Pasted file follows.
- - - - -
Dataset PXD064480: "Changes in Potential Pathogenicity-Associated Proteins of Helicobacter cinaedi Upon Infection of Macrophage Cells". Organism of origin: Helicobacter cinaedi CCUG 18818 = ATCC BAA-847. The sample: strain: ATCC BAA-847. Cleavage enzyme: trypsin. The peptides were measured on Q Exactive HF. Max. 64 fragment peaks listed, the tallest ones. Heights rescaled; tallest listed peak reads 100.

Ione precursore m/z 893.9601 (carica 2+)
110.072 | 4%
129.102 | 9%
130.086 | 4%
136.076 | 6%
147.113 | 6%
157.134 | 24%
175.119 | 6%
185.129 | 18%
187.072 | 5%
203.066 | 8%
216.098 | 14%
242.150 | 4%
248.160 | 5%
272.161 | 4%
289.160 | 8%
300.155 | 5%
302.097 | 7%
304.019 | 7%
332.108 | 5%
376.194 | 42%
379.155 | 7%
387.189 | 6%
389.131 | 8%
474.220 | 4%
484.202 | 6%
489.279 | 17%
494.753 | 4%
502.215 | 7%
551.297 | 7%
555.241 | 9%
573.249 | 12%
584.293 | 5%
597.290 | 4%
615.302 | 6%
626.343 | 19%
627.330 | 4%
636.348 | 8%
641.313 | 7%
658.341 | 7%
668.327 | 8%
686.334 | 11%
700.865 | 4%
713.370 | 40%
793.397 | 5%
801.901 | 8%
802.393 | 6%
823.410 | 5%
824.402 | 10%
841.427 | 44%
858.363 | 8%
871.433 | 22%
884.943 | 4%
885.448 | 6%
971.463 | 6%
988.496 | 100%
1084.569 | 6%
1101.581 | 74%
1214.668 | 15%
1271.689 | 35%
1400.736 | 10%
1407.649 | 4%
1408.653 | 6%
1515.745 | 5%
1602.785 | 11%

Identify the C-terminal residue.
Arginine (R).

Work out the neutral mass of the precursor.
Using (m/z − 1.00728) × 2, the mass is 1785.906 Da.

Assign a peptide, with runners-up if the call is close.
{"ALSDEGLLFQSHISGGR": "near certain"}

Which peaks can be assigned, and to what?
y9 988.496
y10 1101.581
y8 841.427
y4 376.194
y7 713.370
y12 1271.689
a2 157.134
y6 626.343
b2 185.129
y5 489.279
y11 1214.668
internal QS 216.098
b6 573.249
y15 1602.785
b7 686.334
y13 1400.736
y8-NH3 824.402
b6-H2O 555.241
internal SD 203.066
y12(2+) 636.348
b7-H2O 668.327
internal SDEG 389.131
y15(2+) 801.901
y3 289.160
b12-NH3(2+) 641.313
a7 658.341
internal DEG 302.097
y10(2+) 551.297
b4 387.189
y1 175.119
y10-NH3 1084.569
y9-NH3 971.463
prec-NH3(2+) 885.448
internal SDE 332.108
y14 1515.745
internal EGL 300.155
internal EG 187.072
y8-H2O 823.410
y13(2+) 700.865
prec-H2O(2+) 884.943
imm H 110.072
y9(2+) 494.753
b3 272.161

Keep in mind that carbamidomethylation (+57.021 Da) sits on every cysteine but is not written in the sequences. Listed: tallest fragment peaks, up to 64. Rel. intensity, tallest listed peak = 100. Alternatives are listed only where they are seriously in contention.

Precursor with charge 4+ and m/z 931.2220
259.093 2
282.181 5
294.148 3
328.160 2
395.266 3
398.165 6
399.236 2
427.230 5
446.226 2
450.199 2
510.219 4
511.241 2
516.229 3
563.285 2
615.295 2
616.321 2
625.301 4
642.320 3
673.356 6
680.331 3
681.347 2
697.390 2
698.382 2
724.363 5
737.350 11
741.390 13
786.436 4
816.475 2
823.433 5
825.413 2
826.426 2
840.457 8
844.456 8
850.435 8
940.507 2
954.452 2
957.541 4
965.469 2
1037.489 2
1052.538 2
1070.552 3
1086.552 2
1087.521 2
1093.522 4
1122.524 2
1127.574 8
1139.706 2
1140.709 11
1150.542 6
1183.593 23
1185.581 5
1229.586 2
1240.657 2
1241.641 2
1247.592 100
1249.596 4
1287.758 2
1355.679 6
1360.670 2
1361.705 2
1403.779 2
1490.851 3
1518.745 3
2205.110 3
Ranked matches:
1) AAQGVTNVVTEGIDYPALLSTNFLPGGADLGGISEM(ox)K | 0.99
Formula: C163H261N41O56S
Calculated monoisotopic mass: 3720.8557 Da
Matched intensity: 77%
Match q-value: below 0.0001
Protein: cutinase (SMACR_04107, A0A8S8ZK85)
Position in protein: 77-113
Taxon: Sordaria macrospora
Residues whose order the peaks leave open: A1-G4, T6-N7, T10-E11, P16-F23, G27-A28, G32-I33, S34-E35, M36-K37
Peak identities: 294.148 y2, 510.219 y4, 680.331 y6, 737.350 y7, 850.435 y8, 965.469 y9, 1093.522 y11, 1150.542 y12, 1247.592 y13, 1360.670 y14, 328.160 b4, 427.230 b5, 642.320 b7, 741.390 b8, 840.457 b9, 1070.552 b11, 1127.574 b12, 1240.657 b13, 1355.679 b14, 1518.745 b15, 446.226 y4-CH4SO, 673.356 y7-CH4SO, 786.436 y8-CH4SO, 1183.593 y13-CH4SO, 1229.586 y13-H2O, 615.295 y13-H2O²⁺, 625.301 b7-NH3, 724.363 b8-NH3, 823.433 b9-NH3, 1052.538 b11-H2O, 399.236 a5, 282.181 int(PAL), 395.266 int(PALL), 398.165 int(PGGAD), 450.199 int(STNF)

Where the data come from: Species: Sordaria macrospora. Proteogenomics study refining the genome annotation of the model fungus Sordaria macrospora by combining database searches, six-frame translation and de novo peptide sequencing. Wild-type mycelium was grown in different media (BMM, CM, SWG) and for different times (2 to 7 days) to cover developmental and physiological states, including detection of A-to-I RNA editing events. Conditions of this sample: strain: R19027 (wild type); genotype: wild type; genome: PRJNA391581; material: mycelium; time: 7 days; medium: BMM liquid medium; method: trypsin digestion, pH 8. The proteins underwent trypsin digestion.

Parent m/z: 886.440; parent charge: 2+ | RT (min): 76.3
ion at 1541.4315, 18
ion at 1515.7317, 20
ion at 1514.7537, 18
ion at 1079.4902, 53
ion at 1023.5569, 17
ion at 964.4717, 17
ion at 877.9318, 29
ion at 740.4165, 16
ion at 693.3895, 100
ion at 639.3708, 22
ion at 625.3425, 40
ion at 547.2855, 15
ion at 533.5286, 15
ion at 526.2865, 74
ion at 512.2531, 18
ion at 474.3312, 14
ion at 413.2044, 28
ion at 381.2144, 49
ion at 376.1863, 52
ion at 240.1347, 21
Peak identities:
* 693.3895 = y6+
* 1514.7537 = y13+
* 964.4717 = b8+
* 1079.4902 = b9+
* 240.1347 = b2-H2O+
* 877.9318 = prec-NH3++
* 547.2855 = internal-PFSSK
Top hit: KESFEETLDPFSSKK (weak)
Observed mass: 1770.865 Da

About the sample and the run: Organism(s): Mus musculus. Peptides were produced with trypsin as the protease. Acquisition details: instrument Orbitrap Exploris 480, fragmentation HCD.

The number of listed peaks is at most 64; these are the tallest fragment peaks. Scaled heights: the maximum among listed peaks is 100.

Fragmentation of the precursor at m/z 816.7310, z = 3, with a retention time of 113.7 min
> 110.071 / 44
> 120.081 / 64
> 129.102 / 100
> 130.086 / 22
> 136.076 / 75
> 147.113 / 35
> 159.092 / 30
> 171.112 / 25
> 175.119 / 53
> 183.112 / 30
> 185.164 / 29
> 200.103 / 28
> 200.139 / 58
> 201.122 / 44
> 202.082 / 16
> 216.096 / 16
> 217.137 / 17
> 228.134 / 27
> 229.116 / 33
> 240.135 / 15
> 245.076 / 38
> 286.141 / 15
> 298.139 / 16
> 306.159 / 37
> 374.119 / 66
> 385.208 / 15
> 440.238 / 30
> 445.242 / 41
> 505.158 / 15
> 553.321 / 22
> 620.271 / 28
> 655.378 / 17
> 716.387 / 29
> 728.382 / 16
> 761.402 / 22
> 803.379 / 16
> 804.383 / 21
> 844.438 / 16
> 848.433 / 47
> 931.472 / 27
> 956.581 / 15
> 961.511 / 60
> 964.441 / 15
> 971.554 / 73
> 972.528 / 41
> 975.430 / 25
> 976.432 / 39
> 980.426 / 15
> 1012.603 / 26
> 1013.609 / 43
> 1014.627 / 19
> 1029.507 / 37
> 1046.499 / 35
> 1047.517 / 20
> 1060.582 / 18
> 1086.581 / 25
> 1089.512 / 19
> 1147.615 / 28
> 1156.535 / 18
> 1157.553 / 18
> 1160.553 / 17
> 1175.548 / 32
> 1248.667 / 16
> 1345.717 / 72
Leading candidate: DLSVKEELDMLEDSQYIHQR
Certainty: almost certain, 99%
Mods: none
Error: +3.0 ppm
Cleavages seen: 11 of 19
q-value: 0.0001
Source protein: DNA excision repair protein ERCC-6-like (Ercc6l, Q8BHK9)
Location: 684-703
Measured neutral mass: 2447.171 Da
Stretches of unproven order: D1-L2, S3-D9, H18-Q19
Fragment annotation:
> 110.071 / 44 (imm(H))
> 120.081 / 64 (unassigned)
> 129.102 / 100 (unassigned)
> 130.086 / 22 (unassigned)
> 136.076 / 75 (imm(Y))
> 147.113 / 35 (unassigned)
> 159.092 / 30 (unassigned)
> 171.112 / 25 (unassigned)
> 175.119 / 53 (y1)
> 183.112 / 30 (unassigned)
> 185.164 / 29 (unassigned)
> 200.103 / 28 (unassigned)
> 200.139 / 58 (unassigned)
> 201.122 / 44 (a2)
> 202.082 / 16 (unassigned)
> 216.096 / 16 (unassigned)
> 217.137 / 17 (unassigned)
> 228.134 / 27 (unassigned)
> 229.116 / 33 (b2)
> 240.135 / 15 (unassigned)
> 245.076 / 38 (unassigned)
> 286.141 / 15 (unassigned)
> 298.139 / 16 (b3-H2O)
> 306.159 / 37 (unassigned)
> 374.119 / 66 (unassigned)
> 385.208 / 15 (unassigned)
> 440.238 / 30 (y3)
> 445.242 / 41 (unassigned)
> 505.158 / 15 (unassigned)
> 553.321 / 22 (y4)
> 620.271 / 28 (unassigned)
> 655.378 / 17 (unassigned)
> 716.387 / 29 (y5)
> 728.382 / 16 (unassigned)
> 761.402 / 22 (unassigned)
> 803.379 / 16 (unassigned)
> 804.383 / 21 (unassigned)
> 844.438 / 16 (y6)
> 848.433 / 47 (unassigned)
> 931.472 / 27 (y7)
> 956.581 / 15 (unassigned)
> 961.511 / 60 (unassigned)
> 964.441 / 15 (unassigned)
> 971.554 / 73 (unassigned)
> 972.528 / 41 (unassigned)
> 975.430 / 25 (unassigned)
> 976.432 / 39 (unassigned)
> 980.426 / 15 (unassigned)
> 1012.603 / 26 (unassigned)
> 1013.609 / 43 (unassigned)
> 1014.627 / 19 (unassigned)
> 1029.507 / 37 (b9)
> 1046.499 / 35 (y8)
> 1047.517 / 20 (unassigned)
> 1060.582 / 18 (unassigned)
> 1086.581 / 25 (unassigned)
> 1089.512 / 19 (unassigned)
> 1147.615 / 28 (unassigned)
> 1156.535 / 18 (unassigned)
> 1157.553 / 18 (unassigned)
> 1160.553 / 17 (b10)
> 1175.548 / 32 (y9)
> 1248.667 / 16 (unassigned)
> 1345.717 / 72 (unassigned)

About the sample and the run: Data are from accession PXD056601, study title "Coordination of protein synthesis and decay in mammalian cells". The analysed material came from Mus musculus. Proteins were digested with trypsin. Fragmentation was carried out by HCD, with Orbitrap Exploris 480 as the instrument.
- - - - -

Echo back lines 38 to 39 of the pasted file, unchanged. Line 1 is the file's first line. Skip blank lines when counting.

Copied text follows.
627.330 | 4%
636.348 | 8%